The “Rainbow Nation” is being crushed by refugees, asylum seekers, economic migrants, and assorted illegal aliens

Michelle meets Mandela in the “Rainbow Nation” in June 2011. AP Photo/ Debbie Yazbek

I haven’t mentioned the troubles in South Africa for a while.  Yeh, believe it or not, they have more problems in Michelle Obama’s favorite country than an Olympic “bladerunner” star murdering his gorgeous girlfriend.

Their borders are flooded with “asylum seekers” who have heard about their Commie Constitution and Bill of Rights (and believe the promises to be true).

I reported in a post last spring that:  The African National Congress (the party of Mandela) says everyone gets:  a job, food, housing, fairness, peace and security.

Michelle brought her mom, Mrs. Robinson, and the girls to South Africa in 2011 to admire what Nelson Mandela had brought to the formerly apartheid nation (now the supposed model to the world)—fairness and socialism for all, here.

So, guess what!  The ANC is, a year later, looking for a way to stop the flow of migrants who want what has been promised and is considering refugee camps as a possible way to control the border-crossers.    This is the story I came across today, but there is this story I missed from December that comes before today’s news about camps.

Sound familiar?

From Business Day Live (Johannesburg) (emphasis mine):

THE African National Congress (ANC) has once again signalled that it wants to see the country’s immigration policy comprehensively reviewed, citing concerns over the abuse of the asylum-seeking system and competition for jobs between foreigners and local unemployed.

Since 1994 South Africa has adopted one of the most liberal immigration policies in the world. This, together with corruption, and poor border and immigration management, has meant that South Africa has the highest number of asylum seekers in the world and an unknown number of illegal immigrants.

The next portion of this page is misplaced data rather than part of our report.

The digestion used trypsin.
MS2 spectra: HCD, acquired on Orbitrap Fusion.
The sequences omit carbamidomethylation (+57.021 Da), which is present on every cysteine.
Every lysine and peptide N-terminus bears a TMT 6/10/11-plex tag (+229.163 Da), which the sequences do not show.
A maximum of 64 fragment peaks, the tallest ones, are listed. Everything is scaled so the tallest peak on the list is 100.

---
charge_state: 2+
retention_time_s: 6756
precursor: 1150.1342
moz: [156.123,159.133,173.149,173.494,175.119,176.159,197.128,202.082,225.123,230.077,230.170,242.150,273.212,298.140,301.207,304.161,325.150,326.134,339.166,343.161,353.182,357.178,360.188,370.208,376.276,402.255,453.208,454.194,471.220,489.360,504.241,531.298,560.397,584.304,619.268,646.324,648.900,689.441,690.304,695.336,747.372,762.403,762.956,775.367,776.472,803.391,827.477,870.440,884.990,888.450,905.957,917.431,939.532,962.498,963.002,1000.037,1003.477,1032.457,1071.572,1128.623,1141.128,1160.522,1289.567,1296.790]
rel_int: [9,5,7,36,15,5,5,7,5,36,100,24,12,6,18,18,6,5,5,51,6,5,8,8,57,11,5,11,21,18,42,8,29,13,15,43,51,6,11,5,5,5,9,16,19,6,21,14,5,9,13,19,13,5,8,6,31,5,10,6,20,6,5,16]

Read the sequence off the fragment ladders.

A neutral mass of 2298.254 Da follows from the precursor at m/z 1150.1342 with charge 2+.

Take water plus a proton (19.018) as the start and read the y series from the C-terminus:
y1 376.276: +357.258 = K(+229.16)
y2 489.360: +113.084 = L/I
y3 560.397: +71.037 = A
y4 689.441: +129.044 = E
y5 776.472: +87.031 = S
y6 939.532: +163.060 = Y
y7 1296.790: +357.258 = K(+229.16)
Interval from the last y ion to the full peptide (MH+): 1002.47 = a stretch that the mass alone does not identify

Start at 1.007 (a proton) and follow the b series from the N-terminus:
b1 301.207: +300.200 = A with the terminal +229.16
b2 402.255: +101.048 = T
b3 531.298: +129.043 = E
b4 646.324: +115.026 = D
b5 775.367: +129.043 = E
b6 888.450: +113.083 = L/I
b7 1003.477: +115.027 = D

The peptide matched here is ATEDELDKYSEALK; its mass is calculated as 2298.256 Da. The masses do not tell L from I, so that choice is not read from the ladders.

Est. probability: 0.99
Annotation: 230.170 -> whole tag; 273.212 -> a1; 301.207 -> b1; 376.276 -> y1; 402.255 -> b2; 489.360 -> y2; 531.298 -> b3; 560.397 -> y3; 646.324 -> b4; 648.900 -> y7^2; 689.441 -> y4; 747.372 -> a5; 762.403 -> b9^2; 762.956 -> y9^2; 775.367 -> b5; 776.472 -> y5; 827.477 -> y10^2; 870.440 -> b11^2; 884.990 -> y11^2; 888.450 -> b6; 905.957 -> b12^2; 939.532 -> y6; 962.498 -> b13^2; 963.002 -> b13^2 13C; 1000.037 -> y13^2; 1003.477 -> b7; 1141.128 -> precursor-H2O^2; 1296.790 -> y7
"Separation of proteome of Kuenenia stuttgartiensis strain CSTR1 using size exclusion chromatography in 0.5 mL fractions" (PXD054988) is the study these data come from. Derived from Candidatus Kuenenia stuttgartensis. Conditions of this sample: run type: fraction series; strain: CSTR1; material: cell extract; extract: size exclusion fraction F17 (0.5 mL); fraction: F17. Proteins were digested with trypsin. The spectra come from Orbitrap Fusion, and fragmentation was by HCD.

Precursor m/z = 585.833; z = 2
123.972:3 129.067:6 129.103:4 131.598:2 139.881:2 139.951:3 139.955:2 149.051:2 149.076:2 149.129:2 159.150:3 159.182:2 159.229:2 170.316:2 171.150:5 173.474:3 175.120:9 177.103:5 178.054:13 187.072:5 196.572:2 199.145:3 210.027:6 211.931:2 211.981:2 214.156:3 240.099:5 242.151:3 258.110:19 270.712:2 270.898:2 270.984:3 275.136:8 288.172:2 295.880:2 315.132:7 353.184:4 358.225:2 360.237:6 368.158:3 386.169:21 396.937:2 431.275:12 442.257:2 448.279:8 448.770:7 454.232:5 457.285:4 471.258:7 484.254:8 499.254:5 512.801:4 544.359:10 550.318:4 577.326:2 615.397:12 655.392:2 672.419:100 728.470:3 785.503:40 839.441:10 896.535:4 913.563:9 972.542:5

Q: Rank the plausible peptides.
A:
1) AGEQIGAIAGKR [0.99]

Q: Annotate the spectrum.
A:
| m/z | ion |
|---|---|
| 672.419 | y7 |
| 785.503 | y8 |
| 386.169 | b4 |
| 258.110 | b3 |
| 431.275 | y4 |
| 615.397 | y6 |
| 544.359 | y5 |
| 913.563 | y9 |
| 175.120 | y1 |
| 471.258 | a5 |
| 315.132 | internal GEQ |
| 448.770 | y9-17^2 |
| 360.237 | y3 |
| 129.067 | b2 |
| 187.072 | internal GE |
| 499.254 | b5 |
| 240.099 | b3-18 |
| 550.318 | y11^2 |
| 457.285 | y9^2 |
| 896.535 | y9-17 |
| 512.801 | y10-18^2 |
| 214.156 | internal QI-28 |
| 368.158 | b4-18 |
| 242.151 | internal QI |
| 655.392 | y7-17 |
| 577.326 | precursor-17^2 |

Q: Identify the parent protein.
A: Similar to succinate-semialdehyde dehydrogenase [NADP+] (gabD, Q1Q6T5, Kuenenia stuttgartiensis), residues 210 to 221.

But immigration policy has become ambiguous in recent years, with mixed signals coming from the department and ministry of home affairs over its future direction.

Government officials said this week that, in its national conference resolution on peace and stability adopted last week, the ANC stated that undocumented immigrants posed an economic and security threat. The party further believed that the inward flow of low-skilled labour needed to be balanced with the negative effect on employment.


The harder line on immigration was reinforced in the organisational report to the ANC conference last week.


“During the last five years there were developments that pointed to the need for a more comprehensive approach to the question of management of foreign nationals entering South Africa,” Mr Mantashe’s report reads.

These included the high number of cases of crime involving foreign nationals and the number of undocumented foreign nationals who have jobs in the leisure, hospitality and agricultural sectors in the face of high unemployment among locals.

Now, here is the story this week about fears that the ANC will establish refugee camps:

REFUGEES and asylum seekers receive substantially less protection from the government than they used to when the asylum system was first established in the 1990s. This is claimed by Lawyers for Human Rights and the African Centre for Migration and Society, in a new report published last week.

The report, which monitors trends over the past two years, says South Africa has experienced a de facto policy shift in its approach to asylum seekers and refugees, although immigration policy has not been officially reviewed.

However, a policy review is imminent, raising fears among human rights groups that the country will tighten immigration at the expense of rights.

Would someone tell Obama (both Obamas) and Grover Norquist (the bullfrog slayer) that a country cannot survive OPEN BORDERS and full rights to stuff—welfare, jobs, housing, food and fairness—as is plainly demonstrated by the RAINBOW NATION!

Sheesh!  The next thing you know they will be wanting a border fence!

For our whole archive on South Africa, go here.